Quantum gravity The most exciting discovery in physics could come about thanks to telecoms satellites. Is a single theory of reality in sight? Kindle ESA’s Optical Ground Station in the Canary Islands has set a new distance world record in ‘quantum teleportation’ by reproducing the characteristics of a light particle across 143 km of open air. Photo courtesy ESA Sidney Perkowitz is professor of physics emeritus at Emory University in Atlanta. His latest books are Slow Light (2011) and Hollywood Chemistry (2014), and he is at work on a new edition of Universal Foam (2001). Watching a rocket as it...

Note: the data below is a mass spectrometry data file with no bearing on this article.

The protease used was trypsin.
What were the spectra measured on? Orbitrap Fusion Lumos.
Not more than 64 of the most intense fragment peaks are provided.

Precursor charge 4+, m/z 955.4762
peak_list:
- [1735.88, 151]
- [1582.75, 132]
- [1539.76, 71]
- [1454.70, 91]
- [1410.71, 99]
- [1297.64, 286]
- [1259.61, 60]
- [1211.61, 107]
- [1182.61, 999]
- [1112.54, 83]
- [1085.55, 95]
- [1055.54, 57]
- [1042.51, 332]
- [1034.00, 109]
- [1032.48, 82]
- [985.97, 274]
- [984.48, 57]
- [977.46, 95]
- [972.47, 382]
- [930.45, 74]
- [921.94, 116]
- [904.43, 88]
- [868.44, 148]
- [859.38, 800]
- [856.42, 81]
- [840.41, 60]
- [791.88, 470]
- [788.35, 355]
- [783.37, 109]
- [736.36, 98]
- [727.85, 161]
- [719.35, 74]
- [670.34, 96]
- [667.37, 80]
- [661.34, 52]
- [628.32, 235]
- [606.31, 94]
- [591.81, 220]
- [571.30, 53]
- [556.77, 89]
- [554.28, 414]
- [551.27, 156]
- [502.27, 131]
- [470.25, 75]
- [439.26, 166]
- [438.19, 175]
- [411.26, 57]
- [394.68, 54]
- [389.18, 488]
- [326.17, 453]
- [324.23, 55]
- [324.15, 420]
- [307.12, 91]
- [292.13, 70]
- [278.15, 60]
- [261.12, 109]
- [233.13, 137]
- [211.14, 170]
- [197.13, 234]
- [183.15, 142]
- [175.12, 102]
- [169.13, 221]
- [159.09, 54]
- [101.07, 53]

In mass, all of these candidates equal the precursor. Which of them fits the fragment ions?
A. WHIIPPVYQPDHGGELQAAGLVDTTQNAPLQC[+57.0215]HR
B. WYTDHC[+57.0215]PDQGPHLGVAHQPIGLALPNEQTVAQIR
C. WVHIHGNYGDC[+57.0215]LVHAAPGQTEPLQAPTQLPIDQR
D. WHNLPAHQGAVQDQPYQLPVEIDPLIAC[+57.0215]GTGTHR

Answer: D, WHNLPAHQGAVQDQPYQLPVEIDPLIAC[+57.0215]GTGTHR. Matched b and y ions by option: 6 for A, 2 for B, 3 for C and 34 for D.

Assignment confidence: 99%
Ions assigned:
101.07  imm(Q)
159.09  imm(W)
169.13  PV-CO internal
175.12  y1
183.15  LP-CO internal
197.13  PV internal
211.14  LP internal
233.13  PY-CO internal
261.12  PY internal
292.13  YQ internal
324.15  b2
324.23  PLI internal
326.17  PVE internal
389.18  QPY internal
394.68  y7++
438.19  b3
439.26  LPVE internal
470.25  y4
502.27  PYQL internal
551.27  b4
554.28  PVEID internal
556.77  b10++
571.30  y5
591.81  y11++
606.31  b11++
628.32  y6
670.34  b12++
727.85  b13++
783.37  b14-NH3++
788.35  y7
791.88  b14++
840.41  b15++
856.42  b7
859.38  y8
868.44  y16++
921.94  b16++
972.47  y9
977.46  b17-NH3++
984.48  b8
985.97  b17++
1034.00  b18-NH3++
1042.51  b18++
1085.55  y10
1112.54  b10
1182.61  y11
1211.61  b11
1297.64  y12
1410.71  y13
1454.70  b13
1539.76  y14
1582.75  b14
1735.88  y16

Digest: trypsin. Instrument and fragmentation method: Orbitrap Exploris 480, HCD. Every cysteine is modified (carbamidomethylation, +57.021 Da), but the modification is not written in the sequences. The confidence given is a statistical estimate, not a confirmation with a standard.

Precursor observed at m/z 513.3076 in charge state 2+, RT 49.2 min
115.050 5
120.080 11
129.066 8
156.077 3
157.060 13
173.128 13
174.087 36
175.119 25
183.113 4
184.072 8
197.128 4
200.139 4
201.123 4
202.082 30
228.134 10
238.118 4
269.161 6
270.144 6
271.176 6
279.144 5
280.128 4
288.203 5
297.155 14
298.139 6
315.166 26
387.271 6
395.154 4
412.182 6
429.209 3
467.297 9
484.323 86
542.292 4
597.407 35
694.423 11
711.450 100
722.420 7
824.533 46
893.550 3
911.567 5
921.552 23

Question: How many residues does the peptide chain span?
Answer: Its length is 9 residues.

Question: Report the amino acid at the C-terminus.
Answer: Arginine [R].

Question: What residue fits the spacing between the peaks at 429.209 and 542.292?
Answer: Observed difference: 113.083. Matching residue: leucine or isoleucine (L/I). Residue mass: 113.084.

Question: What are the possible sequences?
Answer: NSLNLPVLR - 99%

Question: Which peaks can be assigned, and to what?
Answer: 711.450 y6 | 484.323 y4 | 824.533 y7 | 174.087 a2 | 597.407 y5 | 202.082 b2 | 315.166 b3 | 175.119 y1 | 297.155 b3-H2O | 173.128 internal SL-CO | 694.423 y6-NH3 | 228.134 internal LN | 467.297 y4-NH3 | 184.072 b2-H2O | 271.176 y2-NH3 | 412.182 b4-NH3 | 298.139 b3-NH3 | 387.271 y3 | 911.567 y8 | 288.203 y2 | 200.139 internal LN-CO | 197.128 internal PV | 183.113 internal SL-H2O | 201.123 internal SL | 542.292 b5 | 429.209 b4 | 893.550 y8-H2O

• BICEP2 All Over Again? Researchers Place Higgs Boson Discovery in Doubt

    11/20/2014 2:26:16 PM PST · by BenLurkin · 13 replies
    universetoday.com ^ | on November 20, 2014 | Tim Reyes
    At the Large Hadron Collider (LHC) in Europe, faster is better. Faster means more powerful particle collisions and looking deeper into the makeup of matter. However, other researchers are proclaiming not so fast. LHC may not have discovered the Higgs Boson, the boson that imparts mass to everything, the god particle as some have called it. While the Higgs Boson discovery in 2012 culminated with the awarding in December 2013 of the Nobel Prize to Peter Higgs and François Englert, a team of researchers has raised these doubts about the Higgs Boson in their paper published in the journal Physical...